CHBE Seminar: Dr. Benny Freeman, University of Texas
Friday, February 16, 2024
Room 2108 Chemical and Nuclear Engineering Building
Ion Solubility, Diffusivity, and Transport in Charged Polymer Membranes
Abstract: Charged polymer membranes are widely used for water purification applications involving control of water and ion transport, such as reverse osmosis and electrodialysis. Efforts are also underway worldwide to harness separation properties of such materials for energy generation in related applications such as reverse electrodialysis and pressure retarded osmosis. Additional applications, such as energy recovery ventilation and capacitive deionization, rely on polymer membranes to control transport rates of water, ions, or both. Improving membranes for such processes would benefit from more complete fundamental understanding of the relation between membrane structure and ion sorption, diffusion and transport properties in both cation and anion exchange membrane materials. Ion-exchange membranes often contain strongly acidic or basic functional groups that render the materials hydrophilic, but the presence of such charged groups also has a substantial impact on ion (and water) transport properties through the polymer.
We are exploring the influence of polymer backbone structure, charge density, and water content on ion transport properties. Results from some of these studies will be presented, focusing on transport of salt, primarily NaCl, through various neutral, positively charged and negatively charged membranes via concentration gradient driven transport (i.e., ion permeability) and electric field driven transport (i.e., ionic conductivity). One long-term goal is to develop and validate a common framework to interpret data from both electrically driven and concentration gradient driven mass transport in such polymers and to use it to establish structure/property relations leading to rational design of membranes with improved performance.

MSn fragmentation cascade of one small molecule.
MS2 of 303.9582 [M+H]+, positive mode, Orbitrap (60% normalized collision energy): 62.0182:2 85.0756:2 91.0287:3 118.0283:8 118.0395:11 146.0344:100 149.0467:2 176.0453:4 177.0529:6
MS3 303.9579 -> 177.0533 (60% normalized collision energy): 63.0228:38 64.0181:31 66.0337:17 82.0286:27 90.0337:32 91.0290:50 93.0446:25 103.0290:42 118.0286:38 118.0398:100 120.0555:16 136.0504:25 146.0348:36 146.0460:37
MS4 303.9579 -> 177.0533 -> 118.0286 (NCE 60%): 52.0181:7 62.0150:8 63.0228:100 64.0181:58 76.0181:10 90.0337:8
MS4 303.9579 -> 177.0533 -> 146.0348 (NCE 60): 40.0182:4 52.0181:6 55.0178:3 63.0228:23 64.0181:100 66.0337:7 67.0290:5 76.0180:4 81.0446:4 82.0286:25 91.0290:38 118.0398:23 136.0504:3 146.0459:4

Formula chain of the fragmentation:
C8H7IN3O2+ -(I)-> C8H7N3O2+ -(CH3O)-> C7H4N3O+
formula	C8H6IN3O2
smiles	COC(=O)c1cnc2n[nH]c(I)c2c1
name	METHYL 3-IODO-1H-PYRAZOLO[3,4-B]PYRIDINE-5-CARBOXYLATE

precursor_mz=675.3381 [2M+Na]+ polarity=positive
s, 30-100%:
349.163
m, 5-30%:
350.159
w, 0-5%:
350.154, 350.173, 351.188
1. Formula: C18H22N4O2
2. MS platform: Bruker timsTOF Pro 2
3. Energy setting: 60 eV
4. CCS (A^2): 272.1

Ion sorption and permeability data were used to extract salt diffusion coefficients in charged membranes. Concentrations of both counter-ions and co-ions in the polymers were measured via desorption followed by ion chromatography or flame atomic absorption spectroscopy. Salt permeability, sorption and electrical conductivity data were combined to determine individual ion diffusion coefficients in neutral, cation exchange and anion exchange materials. Manning’s counter-ion condensation models and the Mackie/Meares model were used to correlate and, in some cases, predict the experimental data.
Bio: Benny Freeman is the William J. (Bill) Murray, Jr. Endowed Chair in Engineering at The University of Texas at Austin and is Professorial Fellow at Monash University. He is a professor of Chemical Engineering and has been a faculty member for 34 years. Dr. Freeman’s research is in polymer science and engineering and, more specifically, in mass transport of small molecules in solid polymers. He currently directs 17 Ph.D. students and postdoctoral fellows performing fundamental research in gas and liquid separations using polymer and polymer-based membranes. His research group focuses on discovery of structure/property relations for desalination and gas separation membrane materials, new materials for hydrogen separation, natural gas purification, carbon capture, and new materials for improving fouling resistance, permeation, and separation performance in liquid separation membranes. He is Director of the Center for Materials for Water and Energy Systems (M-WET), a Department of Energy EFRC (Energy Frontier Research Center).
His research is described in more than 500 publications and 24 US and international patents. He has co-edited 5 books on these topics. His research has served as the basis for several startup companies, including EnergyX and NALA Systems. He is a member of the U.S. National Academy of Engineering.